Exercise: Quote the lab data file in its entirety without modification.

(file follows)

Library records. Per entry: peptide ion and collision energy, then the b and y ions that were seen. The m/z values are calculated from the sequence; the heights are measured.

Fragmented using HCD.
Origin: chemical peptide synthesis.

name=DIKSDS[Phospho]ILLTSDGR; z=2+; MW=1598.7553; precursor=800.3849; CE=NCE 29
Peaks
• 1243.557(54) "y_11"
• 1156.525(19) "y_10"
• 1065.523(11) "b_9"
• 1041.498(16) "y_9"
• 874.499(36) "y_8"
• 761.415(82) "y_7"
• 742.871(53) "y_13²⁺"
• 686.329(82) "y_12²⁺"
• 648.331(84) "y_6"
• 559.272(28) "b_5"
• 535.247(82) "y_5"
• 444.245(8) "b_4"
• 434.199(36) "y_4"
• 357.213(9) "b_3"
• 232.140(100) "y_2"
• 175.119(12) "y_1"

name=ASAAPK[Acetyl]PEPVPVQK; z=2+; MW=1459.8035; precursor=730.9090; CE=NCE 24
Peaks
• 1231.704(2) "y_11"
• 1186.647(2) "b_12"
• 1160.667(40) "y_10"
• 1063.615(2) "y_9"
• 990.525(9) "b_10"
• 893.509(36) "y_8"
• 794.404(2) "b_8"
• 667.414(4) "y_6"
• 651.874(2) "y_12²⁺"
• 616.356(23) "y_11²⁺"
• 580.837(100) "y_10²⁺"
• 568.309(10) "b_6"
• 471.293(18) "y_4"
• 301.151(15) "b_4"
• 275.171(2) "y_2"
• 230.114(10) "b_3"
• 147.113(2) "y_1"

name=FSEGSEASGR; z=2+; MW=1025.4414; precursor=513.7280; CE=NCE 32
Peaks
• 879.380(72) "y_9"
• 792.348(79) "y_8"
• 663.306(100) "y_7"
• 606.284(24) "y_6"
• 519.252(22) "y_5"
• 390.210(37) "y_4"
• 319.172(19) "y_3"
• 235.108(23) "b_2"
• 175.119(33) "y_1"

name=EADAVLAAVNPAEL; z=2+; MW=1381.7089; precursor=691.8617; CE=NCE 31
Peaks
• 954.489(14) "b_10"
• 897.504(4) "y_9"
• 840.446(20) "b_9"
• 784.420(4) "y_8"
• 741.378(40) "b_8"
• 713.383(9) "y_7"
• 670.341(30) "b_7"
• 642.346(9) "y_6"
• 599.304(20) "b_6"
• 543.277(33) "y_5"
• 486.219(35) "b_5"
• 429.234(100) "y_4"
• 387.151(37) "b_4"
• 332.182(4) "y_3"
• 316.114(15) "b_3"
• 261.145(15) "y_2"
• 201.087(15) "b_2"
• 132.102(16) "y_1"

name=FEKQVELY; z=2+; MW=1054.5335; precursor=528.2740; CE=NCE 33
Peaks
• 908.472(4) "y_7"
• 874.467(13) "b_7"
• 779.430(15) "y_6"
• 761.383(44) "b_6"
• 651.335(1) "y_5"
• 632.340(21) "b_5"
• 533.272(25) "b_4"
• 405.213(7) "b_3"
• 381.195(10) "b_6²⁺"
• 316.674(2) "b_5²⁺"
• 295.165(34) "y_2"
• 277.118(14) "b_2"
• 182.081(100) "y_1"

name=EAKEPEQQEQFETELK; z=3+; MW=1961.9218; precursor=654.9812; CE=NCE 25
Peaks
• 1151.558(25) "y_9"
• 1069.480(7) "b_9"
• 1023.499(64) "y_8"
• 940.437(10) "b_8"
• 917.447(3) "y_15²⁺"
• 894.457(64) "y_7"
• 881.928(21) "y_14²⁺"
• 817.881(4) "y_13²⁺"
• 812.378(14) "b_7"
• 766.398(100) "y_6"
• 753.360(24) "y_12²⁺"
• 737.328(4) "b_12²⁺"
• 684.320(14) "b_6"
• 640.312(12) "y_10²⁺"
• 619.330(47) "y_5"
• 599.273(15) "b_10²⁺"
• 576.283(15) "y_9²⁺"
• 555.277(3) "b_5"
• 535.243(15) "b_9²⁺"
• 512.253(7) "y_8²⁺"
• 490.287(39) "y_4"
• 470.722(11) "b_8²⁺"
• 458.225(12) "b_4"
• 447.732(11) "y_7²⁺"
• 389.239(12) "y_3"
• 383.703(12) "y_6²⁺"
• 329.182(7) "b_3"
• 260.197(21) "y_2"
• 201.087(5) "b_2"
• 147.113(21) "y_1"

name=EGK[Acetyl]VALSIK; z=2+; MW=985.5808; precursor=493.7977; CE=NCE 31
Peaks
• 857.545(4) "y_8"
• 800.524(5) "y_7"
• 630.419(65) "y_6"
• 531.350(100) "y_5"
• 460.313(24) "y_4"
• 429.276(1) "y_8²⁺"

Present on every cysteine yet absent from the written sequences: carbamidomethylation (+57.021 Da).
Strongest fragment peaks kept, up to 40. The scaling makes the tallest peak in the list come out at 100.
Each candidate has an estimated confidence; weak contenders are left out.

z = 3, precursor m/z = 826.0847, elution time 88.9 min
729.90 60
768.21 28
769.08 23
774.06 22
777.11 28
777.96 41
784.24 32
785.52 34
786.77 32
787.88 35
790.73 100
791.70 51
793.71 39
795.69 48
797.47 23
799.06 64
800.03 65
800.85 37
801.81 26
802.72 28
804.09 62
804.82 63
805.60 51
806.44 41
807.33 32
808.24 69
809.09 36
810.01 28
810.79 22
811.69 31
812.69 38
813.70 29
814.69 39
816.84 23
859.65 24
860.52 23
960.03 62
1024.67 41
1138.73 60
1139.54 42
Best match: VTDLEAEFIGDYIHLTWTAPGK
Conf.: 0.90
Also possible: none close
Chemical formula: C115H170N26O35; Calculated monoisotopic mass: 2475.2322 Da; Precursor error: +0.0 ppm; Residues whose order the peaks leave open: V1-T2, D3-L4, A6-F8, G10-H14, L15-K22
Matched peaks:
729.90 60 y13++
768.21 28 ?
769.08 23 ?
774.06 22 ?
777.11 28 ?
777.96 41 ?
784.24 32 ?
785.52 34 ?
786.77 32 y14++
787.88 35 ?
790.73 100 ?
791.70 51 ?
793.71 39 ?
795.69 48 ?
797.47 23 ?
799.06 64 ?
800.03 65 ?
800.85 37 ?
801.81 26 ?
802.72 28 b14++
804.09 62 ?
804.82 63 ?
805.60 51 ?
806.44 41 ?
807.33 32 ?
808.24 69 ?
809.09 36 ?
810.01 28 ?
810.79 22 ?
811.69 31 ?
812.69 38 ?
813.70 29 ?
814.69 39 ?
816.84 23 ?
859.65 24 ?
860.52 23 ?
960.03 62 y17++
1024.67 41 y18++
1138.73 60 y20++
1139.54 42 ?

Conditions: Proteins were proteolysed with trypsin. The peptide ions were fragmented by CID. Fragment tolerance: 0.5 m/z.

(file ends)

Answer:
Library records. Per entry: peptide ion and collision energy, then the b and y ions that were seen. The m/z values are calculated from the sequence; the heights are measured.

Fragmented using HCD.
Origin: chemical peptide synthesis.

name=DIKSDS[Phospho]ILLTSDGR; z=2+; MW=1598.7553; precursor=800.3849; CE=NCE 29
Peaks
• 1243.557(54) "y_11"
• 1156.525(19) "y_10"
• 1065.523(11) "b_9"
• 1041.498(16) "y_9"
• 874.499(36) "y_8"
• 761.415(82) "y_7"
• 742.871(53) "y_13²⁺"
• 686.329(82) "y_12²⁺"
• 648.331(84) "y_6"
• 559.272(28) "b_5"
• 535.247(82) "y_5"
• 444.245(8) "b_4"
• 434.199(36) "y_4"
• 357.213(9) "b_3"
• 232.140(100) "y_2"
• 175.119(12) "y_1"

name=ASAAPK[Acetyl]PEPVPVQK; z=2+; MW=1459.8035; precursor=730.9090; CE=NCE 24
Peaks
• 1231.704(2) "y_11"
• 1186.647(2) "b_12"
• 1160.667(40) "y_10"
• 1063.615(2) "y_9"
• 990.525(9) "b_10"
• 893.509(36) "y_8"
• 794.404(2) "b_8"
• 667.414(4) "y_6"
• 651.874(2) "y_12²⁺"
• 616.356(23) "y_11²⁺"
• 580.837(100) "y_10²⁺"
• 568.309(10) "b_6"
• 471.293(18) "y_4"
• 301.151(15) "b_4"
• 275.171(2) "y_2"
• 230.114(10) "b_3"
• 147.113(2) "y_1"

name=FSEGSEASGR; z=2+; MW=1025.4414; precursor=513.7280; CE=NCE 32
Peaks
• 879.380(72) "y_9"
• 792.348(79) "y_8"
• 663.306(100) "y_7"
• 606.284(24) "y_6"
• 519.252(22) "y_5"
• 390.210(37) "y_4"
• 319.172(19) "y_3"
• 235.108(23) "b_2"
• 175.119(33) "y_1"

name=EADAVLAAVNPAEL; z=2+; MW=1381.7089; precursor=691.8617; CE=NCE 31
Peaks
• 954.489(14) "b_10"
• 897.504(4) "y_9"
• 840.446(20) "b_9"
• 784.420(4) "y_8"
• 741.378(40) "b_8"
• 713.383(9) "y_7"
• 670.341(30) "b_7"
• 642.346(9) "y_6"
• 599.304(20) "b_6"
• 543.277(33) "y_5"
• 486.219(35) "b_5"
• 429.234(100) "y_4"
• 387.151(37) "b_4"
• 332.182(4) "y_3"
• 316.114(15) "b_3"
• 261.145(15) "y_2"
• 201.087(15) "b_2"
• 132.102(16) "y_1"

name=FEKQVELY; z=2+; MW=1054.5335; precursor=528.2740; CE=NCE 33
Peaks
• 908.472(4) "y_7"
• 874.467(13) "b_7"
• 779.430(15) "y_6"
• 761.383(44) "b_6"
• 651.335(1) "y_5"
• 632.340(21) "b_5"
• 533.272(25) "b_4"
• 405.213(7) "b_3"
• 381.195(10) "b_6²⁺"
• 316.674(2) "b_5²⁺"
• 295.165(34) "y_2"
• 277.118(14) "b_2"
• 182.081(100) "y_1"

name=EAKEPEQQEQFETELK; z=3+; MW=1961.9218; precursor=654.9812; CE=NCE 25
Peaks
• 1151.558(25) "y_9"
• 1069.480(7) "b_9"
• 1023.499(64) "y_8"
• 940.437(10) "b_8"
• 917.447(3) "y_15²⁺"
• 894.457(64) "y_7"
• 881.928(21) "y_14²⁺"
• 817.881(4) "y_13²⁺"
• 812.378(14) "b_7"
• 766.398(100) "y_6"
• 753.360(24) "y_12²⁺"
• 737.328(4) "b_12²⁺"
• 684.320(14) "b_6"
• 640.312(12) "y_10²⁺"
• 619.330(47) "y_5"
• 599.273(15) "b_10²⁺"
• 576.283(15) "y_9²⁺"
• 555.277(3) "b_5"
• 535.243(15) "b_9²⁺"
• 512.253(7) "y_8²⁺"
• 490.287(39) "y_4"
• 470.722(11) "b_8²⁺"
• 458.225(12) "b_4"
• 447.732(11) "y_7²⁺"
• 389.239(12) "y_3"
• 383.703(12) "y_6²⁺"
• 329.182(7) "b_3"
• 260.197(21) "y_2"
• 201.087(5) "b_2"
• 147.113(21) "y_1"

name=EGK[Acetyl]VALSIK; z=2+; MW=985.5808; precursor=493.7977; CE=NCE 31
Peaks
• 857.545(4) "y_8"
• 800.524(5) "y_7"
• 630.419(65) "y_6"
• 531.350(100) "y_5"
• 460.313(24) "y_4"
• 429.276(1) "y_8²⁺"

Present on every cysteine yet absent from the written sequences: carbamidomethylation (+57.021 Da).
Strongest fragment peaks kept, up to 40. The scaling makes the tallest peak in the list come out at 100.
Each candidate has an estimated confidence; weak contenders are left out.

z = 3, precursor m/z = 826.0847, elution time 88.9 min
729.90 60
768.21 28
769.08 23
774.06 22
777.11 28
777.96 41
784.24 32
785.52 34
786.77 32
787.88 35
790.73 100
791.70 51
793.71 39
795.69 48
797.47 23
799.06 64
800.03 65
800.85 37
801.81 26
802.72 28
804.09 62
804.82 63
805.60 51
806.44 41
807.33 32
808.24 69
809.09 36
810.01 28
810.79 22
811.69 31
812.69 38
813.70 29
814.69 39
816.84 23
859.65 24
860.52 23
960.03 62
1024.67 41
1138.73 60
1139.54 42
Best match: VTDLEAEFIGDYIHLTWTAPGK
Conf.: 0.90
Also possible: none close
Chemical formula: C115H170N26O35; Calculated monoisotopic mass: 2475.2322 Da; Precursor error: +0.0 ppm; Residues whose order the peaks leave open: V1-T2, D3-L4, A6-F8, G10-H14, L15-K22
Matched peaks:
729.90 60 y13++
768.21 28 ?
769.08 23 ?
774.06 22 ?
777.11 28 ?
777.96 41 ?
784.24 32 ?
785.52 34 ?
786.77 32 y14++
787.88 35 ?
790.73 100 ?
791.70 51 ?
793.71 39 ?
795.69 48 ?
797.47 23 ?
799.06 64 ?
800.03 65 ?
800.85 37 ?
801.81 26 ?
802.72 28 b14++
804.09 62 ?
804.82 63 ?
805.60 51 ?
806.44 41 ?
807.33 32 ?
808.24 69 ?
809.09 36 ?
810.01 28 ?
810.79 22 ?
811.69 31 ?
812.69 38 ?
813.70 29 ?
814.69 39 ?
816.84 23 ?
859.65 24 ?
860.52 23 ?
960.03 62 y17++
1024.67 41 y18++
1138.73 60 y20++
1139.54 42 ?

Conditions: Proteins were proteolysed with trypsin. The peptide ions were fragmented by CID. Fragment tolerance: 0.5 m/z.